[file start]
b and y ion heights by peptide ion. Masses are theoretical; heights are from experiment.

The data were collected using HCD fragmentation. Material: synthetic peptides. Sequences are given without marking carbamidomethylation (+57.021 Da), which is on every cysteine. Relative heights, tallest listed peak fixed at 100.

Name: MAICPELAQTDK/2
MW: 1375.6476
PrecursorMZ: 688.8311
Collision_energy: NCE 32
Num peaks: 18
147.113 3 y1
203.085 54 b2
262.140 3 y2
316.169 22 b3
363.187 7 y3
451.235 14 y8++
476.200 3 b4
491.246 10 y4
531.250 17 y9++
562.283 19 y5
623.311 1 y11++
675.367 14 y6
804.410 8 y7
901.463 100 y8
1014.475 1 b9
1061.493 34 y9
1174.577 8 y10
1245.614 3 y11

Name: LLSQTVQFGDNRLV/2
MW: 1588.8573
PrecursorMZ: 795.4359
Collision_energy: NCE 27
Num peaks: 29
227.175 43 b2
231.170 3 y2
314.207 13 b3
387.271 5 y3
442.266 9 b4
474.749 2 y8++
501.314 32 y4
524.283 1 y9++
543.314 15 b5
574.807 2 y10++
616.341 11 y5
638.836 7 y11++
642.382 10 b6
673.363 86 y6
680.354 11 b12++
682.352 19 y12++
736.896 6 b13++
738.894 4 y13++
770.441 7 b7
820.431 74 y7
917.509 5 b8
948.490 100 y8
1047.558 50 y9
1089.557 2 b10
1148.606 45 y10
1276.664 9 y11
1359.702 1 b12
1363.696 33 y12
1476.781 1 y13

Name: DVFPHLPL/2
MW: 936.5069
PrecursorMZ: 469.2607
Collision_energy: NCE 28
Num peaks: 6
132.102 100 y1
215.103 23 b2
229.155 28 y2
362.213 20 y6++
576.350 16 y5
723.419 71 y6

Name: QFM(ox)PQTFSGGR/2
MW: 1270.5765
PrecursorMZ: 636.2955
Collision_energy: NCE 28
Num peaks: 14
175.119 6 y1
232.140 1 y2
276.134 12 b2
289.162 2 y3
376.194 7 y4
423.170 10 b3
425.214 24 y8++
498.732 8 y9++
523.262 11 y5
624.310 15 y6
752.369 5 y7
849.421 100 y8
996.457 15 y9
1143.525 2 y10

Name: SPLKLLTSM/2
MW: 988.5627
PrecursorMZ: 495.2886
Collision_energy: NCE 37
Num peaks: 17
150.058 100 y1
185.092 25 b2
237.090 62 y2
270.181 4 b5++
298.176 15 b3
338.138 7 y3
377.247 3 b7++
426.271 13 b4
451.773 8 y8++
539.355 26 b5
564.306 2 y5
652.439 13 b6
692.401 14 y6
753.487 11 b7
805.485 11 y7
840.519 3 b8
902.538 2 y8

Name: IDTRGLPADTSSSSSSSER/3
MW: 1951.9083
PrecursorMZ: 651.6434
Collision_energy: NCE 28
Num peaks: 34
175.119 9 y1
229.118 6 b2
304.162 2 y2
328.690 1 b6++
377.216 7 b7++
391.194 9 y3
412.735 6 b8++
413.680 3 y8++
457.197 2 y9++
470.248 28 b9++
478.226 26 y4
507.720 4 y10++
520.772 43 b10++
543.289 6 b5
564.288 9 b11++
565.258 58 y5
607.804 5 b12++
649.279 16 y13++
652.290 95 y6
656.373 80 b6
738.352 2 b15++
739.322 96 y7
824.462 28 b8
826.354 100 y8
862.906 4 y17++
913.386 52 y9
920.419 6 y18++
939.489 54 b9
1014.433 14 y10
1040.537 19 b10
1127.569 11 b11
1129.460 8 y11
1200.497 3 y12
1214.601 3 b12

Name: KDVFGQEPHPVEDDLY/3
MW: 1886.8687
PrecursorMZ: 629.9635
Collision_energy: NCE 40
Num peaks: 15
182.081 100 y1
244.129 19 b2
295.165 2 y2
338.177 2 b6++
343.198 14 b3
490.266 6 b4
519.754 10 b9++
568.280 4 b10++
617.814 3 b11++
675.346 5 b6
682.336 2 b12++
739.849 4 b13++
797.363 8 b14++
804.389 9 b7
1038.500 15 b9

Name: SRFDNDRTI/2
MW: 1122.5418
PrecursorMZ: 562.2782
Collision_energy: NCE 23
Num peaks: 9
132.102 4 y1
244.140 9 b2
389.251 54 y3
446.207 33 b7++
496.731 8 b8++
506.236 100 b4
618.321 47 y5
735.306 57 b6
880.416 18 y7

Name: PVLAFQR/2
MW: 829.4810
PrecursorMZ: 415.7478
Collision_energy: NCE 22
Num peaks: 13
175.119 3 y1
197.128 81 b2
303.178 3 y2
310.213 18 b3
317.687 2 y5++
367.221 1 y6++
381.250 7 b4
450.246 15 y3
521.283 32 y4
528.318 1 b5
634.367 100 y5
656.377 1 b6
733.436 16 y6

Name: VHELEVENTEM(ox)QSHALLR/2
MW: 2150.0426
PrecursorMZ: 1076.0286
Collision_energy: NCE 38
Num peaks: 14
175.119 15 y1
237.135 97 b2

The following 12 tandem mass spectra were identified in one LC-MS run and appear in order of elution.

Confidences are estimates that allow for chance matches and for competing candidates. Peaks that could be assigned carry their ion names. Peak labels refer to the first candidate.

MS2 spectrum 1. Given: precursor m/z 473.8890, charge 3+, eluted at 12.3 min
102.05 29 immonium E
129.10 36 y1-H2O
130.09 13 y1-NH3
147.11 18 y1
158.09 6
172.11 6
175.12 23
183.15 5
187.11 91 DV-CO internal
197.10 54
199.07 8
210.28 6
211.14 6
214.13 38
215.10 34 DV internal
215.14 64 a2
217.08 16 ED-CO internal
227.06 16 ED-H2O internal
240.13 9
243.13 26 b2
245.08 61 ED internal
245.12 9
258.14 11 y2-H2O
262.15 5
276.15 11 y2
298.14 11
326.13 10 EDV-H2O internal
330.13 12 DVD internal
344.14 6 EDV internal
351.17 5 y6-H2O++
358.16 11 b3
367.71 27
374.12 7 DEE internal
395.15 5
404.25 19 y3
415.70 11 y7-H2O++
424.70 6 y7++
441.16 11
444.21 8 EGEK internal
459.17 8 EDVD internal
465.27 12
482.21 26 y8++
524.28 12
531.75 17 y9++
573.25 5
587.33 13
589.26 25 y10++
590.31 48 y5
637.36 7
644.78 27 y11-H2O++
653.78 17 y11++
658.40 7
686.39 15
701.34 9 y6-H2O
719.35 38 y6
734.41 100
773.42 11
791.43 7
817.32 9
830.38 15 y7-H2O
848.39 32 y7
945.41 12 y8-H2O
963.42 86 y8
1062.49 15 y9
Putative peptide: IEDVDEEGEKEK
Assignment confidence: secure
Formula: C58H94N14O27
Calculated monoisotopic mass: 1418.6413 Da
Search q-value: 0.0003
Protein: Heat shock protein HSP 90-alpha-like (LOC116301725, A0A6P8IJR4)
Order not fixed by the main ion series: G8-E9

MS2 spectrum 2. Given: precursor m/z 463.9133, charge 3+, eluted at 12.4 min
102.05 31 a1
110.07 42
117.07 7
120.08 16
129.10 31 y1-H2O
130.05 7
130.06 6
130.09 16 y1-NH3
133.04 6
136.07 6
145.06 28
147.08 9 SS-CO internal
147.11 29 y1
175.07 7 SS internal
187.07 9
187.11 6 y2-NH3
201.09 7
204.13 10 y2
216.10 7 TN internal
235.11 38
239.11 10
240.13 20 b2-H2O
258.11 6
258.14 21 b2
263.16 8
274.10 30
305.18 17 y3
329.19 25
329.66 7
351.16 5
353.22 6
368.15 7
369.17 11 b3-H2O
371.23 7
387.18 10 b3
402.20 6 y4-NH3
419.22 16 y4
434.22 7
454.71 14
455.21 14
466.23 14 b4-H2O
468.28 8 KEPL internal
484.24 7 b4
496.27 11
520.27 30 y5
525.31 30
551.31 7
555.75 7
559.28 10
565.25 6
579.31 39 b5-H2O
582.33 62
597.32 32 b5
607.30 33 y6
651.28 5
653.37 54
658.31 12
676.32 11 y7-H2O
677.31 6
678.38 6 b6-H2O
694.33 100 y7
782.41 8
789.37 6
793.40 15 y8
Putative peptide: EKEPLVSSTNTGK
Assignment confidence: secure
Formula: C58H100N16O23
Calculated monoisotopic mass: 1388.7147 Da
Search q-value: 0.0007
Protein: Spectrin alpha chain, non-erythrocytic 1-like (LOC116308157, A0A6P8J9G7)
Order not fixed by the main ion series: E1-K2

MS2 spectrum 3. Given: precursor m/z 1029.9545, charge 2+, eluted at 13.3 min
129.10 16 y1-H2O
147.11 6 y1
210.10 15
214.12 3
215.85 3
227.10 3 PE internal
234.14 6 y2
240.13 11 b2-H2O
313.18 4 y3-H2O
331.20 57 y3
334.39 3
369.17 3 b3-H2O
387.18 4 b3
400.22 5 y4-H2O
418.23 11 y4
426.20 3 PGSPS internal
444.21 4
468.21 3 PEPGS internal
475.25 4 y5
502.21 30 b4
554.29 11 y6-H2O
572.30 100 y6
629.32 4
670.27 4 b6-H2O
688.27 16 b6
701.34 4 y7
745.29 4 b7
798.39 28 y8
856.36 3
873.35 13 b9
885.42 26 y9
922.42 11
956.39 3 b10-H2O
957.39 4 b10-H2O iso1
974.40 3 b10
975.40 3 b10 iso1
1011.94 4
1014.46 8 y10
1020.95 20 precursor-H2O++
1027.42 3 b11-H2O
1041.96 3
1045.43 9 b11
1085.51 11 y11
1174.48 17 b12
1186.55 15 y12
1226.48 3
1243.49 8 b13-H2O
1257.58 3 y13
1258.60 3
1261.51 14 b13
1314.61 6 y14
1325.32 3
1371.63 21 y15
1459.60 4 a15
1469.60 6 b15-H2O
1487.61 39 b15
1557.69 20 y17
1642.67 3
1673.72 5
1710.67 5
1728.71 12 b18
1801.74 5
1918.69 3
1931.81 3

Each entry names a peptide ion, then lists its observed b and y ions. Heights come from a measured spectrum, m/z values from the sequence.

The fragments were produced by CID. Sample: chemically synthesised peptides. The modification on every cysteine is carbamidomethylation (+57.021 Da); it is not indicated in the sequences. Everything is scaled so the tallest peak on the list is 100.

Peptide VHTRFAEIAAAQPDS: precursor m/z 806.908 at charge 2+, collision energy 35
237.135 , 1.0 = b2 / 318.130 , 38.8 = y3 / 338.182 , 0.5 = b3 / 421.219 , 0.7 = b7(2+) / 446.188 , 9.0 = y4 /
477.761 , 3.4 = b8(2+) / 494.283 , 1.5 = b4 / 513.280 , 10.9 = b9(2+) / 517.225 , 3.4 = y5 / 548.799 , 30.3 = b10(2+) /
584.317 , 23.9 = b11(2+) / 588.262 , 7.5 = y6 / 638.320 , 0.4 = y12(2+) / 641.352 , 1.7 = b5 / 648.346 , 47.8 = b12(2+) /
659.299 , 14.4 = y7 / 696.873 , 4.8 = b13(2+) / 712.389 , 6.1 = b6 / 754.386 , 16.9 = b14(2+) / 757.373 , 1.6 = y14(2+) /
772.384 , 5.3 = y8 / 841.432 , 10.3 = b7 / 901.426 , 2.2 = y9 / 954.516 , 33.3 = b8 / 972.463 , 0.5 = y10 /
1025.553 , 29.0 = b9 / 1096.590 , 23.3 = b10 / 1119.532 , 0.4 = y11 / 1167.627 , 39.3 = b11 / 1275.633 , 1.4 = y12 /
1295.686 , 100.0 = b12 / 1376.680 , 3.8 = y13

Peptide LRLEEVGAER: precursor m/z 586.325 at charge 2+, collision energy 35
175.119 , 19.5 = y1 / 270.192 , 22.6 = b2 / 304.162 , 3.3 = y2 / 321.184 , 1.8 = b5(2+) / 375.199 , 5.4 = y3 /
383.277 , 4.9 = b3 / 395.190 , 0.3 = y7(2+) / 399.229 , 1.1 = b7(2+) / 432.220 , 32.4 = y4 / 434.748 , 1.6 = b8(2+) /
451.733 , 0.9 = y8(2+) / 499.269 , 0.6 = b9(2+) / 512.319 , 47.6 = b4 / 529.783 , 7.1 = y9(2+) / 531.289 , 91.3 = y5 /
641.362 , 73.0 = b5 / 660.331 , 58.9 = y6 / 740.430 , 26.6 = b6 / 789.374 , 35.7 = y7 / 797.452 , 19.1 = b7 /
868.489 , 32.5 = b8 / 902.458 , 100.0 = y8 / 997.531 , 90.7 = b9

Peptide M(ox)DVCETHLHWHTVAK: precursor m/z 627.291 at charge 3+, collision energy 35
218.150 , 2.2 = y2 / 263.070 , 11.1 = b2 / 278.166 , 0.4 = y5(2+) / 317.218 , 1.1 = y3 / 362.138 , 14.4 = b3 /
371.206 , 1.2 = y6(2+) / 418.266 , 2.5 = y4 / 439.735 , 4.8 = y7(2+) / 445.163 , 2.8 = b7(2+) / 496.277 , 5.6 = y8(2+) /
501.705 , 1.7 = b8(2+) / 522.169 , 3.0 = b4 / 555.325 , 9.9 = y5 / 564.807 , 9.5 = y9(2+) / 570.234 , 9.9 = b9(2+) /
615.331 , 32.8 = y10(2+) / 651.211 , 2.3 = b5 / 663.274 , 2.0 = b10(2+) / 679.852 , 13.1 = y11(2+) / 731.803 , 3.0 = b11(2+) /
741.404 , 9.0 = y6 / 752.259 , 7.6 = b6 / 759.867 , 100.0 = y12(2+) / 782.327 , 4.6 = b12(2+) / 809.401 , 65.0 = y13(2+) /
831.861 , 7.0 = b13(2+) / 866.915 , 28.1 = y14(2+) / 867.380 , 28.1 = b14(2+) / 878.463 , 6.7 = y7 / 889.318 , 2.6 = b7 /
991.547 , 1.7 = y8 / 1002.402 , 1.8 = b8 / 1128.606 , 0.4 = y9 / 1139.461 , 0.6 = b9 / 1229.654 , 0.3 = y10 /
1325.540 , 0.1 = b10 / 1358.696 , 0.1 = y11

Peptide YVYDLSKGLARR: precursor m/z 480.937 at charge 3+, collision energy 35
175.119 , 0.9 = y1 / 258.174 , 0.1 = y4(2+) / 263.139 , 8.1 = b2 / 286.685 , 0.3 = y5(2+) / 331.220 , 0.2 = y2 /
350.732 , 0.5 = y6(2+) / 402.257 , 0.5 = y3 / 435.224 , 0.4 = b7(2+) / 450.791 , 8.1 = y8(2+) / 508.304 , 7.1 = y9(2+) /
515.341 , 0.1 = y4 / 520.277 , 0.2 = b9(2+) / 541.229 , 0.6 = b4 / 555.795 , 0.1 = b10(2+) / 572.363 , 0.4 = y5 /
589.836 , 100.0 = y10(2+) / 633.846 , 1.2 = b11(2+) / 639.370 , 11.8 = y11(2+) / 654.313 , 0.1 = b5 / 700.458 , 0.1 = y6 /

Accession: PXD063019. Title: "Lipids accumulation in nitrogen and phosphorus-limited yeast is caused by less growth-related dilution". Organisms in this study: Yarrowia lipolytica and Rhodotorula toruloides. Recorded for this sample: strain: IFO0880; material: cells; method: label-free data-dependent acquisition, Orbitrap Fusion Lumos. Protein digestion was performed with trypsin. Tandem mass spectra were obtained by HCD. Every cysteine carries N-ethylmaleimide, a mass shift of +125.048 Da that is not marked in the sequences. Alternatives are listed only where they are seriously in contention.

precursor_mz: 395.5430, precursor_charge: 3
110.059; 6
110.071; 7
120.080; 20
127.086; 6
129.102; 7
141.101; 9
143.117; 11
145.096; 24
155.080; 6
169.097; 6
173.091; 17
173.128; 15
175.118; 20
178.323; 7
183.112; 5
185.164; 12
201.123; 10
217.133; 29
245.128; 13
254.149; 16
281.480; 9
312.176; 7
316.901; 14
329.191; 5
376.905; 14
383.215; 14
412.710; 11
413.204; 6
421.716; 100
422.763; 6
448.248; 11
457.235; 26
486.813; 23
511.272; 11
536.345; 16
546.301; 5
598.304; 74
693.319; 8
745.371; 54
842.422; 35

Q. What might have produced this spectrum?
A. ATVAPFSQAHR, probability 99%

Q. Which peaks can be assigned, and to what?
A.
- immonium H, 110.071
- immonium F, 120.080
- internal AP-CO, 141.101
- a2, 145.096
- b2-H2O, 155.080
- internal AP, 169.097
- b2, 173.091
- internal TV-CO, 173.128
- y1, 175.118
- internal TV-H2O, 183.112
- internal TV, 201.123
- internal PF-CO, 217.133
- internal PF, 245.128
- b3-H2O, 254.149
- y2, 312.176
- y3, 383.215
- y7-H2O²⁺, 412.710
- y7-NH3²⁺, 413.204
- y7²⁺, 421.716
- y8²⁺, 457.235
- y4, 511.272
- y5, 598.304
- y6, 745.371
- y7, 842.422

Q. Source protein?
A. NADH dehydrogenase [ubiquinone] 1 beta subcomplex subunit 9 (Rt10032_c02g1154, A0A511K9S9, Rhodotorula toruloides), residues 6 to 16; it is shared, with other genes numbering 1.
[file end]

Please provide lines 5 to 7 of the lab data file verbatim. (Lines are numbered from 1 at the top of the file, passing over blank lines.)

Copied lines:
PrecursorMZ: 688.8311
Collision_energy: NCE 32
Num peaks: 18